Grass \'gras\ video provides a deeper understanding of this sculpture's historical, ecological and cultural themes, grazing freely from the studio to suburban landscape. The construction and motivation behind the project is revealed, from cutting recycled tin cans in the studio, to the two day marathon where the 32,400 blades of metal grass were inserted into the base.
Video by Will Zavala, Morsel Pictures.
To support this installation purchase the video CD $15.95 includes shipping (8:40 min) or watch online.
Grass raises many points. Blades of grass cut from post consumer tin containers reflect our consumer society where we think that we can buy everything including happiness and a green lawn.
Cut from post consumer, recycled tin cans each blade of grass is a printed with images and advertising. Ironically, Rance Crain, the editor-in-chief of Advertising Age, is quoted in Buy-ology, Truth and Lies About Why WE Buy that "Advertisers will not be satisfied until they put their mark on every blade of grass."
Grass lawns luxuriate in conspicuous consumption as if to say, "I own this space but I don't need to use it." "Keep off the grass". However, perfect grass is sustained only by spending time and money at an even greater cost to our environment. Grass/grass series was from my observation and recognition in 1997 that grass lawns were not sustainable in most of the U.S. especially in the west. It only took 16+ years and a drought for people to see this.
Outside of the sculptural presence and artistic impact, this sculpture carries a very serious environmental message. We put tons of fertilizers, pesticides, herbicides on our lawns which is then washed into our ground water and surface water. In the United States, the lawn, or “turf grass,” is the single largest irrigated crop, three times larger than corn. (50) Add the pollution involved in lawn mowers and you have a huge environmental impact.
Recent issues in the news "touch on divisive issues like homeowner rights, property values, sustainability, food integrity and the aesthetics of the traditional American lawn."* The city of "Los Angeles is trying a new strategy to cope with potential water shortages" by "re-landscaping people's lawns, at a cost to the city of about $500 each, with no charge to the homeowner."**
grass \gras'\sculpture series:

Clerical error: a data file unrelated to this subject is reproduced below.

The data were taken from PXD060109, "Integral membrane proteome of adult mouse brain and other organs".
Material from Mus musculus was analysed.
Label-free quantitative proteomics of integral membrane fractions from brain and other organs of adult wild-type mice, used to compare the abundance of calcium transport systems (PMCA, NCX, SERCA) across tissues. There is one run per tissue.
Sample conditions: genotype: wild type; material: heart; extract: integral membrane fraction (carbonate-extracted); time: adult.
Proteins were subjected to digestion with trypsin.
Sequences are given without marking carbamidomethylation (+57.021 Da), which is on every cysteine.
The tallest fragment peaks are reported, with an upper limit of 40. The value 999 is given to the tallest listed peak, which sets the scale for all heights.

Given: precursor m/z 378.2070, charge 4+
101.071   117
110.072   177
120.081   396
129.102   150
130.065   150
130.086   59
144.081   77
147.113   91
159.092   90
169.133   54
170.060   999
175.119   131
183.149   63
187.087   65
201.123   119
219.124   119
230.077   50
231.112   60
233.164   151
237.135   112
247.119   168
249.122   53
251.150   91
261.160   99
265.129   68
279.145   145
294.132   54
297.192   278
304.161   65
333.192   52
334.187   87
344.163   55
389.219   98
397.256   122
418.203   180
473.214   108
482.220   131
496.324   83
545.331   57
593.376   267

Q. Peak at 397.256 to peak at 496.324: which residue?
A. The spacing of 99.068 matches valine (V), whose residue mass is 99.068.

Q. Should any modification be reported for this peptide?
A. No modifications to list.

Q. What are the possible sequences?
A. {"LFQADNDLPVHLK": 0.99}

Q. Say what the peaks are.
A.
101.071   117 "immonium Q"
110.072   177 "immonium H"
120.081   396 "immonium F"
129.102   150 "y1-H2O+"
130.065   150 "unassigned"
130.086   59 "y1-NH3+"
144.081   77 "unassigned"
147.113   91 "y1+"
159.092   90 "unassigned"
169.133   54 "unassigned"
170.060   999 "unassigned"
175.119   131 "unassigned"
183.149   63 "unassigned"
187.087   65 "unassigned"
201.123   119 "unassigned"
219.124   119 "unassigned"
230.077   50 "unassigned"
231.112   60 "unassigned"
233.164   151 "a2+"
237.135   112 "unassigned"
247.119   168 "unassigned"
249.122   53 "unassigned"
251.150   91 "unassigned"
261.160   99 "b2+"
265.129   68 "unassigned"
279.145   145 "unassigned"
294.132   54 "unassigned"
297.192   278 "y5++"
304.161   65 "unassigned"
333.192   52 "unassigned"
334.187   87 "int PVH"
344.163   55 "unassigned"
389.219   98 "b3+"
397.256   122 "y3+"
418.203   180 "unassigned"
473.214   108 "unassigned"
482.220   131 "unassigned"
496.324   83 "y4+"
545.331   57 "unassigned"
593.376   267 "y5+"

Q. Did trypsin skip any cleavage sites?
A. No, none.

- Square yard of grass 1998
- Increasing quantity, diminishing value 1999
- A Yard of grass 1999
- grass\gras' (This installation is 9' x 9' feet. It ships easily in 18 boxes and installs in about two hours.)
This series of grass \gras'\ sculptures highlight the grass lawn as an ultimate consumer icon of American culture. Each blade of grass is cut from post consumer recycled tin cans. Only a society as rich as we are thinks we can buy happiness and a great lawn and an even greater cost to our environment.
As the west suffers with an historic drought, the impact of using our drinking water to water lawns and the urban landscape has come under further scrutiny.
The lawn was originally introduced by Thomas Jefferson but has become an standard of the domestic landscape all over North America. This is an unrealistic standard incompatible with the Mediterranean climate of California, or the arid lands of Arizona, New Mexico or Texas, just as a few examples where lawns are still considered a suburban landscaping feature.
This Grass sculpture and video address the environmental impact of lawns and wasting of water, a valuable resource. This standard is not sustainable even without a drought as urban populations increase and farming demands an even greater supply of water.
Sculptures and installation from recycled materials with an environmental message are available for purchase or exhibition.
Click on any image to see larger images, description and price.
Grass postcard is available for purchase.
10 cards for $25.00 plus $5.00 shipping.
Dimension of card: 4.25"height x 18" long,
or cut into 3 individual 4" x 6" postcards.